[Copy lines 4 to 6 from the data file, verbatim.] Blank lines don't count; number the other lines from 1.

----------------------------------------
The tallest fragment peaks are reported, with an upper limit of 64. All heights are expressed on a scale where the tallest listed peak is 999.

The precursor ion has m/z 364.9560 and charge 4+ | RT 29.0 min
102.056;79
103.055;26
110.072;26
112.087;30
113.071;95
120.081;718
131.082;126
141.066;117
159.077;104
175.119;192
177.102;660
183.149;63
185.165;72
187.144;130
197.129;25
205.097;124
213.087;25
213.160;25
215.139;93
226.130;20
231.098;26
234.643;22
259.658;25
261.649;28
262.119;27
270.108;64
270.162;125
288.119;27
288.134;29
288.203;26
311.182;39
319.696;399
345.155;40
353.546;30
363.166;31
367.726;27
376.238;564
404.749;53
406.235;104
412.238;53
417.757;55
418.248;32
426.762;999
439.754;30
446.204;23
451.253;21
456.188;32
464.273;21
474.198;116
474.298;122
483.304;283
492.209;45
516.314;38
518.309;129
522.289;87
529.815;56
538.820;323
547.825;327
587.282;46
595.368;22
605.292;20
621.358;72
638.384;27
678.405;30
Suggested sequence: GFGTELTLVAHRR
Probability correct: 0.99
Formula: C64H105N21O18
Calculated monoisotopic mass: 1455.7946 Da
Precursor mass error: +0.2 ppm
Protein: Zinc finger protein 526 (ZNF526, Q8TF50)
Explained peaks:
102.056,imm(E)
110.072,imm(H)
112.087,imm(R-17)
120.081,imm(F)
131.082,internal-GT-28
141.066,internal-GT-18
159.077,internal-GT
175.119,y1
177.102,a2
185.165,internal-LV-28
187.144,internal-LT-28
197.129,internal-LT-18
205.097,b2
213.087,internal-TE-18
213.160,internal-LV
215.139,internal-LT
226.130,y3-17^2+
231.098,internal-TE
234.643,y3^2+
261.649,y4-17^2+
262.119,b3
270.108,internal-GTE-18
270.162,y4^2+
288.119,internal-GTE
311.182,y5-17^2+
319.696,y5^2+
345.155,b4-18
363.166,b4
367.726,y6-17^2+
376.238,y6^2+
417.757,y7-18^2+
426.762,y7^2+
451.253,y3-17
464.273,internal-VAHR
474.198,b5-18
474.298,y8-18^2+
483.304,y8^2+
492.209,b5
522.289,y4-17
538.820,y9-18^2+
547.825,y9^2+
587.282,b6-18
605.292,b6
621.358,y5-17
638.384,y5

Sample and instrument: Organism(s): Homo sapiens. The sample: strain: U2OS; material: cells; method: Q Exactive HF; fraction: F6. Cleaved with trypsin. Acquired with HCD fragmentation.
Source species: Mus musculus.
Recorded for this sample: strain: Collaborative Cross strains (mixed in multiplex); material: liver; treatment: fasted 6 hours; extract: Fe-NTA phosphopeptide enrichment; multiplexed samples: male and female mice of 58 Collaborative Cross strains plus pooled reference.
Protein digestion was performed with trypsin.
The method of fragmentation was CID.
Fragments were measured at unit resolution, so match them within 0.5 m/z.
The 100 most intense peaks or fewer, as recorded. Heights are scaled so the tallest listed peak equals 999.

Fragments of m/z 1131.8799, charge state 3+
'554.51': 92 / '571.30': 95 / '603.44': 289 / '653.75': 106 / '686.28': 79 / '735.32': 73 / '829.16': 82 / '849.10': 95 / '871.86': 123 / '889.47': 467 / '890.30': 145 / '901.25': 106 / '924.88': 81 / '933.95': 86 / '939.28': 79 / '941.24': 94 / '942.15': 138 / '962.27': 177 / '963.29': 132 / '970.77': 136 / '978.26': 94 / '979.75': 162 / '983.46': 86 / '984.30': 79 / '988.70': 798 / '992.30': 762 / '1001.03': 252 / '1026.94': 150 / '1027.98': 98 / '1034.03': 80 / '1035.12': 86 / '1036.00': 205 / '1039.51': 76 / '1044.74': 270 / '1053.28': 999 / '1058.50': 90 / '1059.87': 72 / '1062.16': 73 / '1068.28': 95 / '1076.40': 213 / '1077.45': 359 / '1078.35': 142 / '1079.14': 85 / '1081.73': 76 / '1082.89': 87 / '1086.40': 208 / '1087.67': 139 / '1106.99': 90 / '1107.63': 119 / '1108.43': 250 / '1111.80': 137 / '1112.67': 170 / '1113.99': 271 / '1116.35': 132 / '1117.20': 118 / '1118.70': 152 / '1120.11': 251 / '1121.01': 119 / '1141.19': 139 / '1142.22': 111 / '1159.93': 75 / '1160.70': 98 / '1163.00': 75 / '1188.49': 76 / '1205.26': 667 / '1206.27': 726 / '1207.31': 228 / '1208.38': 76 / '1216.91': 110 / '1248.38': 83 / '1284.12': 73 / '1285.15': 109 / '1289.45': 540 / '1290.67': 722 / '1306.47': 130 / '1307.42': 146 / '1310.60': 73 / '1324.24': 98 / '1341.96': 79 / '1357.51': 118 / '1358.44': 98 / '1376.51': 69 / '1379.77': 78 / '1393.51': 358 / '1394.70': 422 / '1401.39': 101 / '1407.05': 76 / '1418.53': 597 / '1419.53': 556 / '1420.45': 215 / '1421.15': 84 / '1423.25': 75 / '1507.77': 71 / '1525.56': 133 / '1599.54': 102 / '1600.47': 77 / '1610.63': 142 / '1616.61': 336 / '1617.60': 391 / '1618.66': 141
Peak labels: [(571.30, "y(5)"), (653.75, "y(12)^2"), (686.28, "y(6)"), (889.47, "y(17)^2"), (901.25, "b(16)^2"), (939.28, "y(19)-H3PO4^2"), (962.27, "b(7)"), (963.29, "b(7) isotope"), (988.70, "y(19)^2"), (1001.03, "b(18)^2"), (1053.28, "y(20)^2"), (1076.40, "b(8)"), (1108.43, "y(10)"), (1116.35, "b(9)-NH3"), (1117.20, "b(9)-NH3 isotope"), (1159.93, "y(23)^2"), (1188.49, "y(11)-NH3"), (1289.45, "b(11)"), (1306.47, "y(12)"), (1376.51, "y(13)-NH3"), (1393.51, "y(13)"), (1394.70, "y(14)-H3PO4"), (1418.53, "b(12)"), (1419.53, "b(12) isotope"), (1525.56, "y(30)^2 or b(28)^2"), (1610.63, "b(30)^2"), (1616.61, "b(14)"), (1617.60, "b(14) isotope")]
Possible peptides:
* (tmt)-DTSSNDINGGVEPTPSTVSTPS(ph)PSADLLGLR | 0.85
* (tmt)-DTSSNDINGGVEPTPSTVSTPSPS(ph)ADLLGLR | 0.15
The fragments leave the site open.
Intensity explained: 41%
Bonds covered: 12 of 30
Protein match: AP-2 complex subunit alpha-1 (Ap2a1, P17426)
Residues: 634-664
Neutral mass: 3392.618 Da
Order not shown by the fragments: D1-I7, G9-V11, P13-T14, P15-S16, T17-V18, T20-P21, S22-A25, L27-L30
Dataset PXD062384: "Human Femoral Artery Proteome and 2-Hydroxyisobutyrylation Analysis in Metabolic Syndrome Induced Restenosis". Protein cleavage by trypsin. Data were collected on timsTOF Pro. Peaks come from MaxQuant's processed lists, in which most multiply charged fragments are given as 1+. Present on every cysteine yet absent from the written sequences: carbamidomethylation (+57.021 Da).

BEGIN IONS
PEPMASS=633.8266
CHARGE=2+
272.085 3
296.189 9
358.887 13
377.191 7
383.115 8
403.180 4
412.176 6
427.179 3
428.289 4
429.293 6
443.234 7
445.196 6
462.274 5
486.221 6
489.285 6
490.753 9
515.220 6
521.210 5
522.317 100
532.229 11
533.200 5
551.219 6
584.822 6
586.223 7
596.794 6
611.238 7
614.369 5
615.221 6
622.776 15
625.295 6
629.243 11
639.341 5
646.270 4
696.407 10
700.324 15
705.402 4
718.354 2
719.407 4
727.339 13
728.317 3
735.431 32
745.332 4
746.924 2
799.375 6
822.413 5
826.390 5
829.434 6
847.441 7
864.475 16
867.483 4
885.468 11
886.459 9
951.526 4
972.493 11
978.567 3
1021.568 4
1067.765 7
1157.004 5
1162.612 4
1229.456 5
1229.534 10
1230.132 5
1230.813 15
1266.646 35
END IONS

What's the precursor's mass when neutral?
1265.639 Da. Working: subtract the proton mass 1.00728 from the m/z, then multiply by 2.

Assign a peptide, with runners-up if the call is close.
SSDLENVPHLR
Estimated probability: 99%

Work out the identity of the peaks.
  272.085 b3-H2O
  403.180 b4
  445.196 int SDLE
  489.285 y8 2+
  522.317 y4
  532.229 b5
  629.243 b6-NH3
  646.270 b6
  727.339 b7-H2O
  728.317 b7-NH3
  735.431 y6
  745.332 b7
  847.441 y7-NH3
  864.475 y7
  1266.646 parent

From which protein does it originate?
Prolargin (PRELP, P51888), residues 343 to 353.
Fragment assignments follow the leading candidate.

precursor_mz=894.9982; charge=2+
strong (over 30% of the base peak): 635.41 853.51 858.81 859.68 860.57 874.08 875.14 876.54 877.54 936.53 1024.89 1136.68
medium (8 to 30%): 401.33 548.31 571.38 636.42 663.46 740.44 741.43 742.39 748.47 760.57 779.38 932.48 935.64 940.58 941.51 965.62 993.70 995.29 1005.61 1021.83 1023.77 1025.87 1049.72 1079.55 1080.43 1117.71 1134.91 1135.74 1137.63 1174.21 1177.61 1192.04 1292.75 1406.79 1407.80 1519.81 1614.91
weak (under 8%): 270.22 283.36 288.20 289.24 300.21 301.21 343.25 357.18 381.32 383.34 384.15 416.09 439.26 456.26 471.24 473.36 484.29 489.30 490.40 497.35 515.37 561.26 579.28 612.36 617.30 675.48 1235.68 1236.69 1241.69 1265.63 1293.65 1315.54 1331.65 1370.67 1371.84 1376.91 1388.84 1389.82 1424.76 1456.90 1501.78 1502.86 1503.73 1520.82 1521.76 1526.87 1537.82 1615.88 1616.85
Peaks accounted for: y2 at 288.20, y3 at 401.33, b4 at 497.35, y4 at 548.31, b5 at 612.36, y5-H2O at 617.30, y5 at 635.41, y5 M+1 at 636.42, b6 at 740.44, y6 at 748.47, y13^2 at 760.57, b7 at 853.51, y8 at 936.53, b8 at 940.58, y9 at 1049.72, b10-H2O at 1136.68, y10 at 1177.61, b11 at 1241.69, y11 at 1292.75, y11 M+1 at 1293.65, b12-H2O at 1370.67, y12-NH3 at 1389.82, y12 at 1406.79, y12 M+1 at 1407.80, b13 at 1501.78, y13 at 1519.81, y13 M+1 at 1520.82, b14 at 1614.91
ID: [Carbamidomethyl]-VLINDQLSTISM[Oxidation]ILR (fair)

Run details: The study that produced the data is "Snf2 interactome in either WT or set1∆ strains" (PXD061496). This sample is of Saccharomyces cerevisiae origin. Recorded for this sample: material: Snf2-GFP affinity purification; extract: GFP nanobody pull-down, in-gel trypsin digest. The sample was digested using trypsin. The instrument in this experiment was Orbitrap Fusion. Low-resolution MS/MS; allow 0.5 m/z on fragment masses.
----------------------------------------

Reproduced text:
103.055;26
110.072;26
112.087;30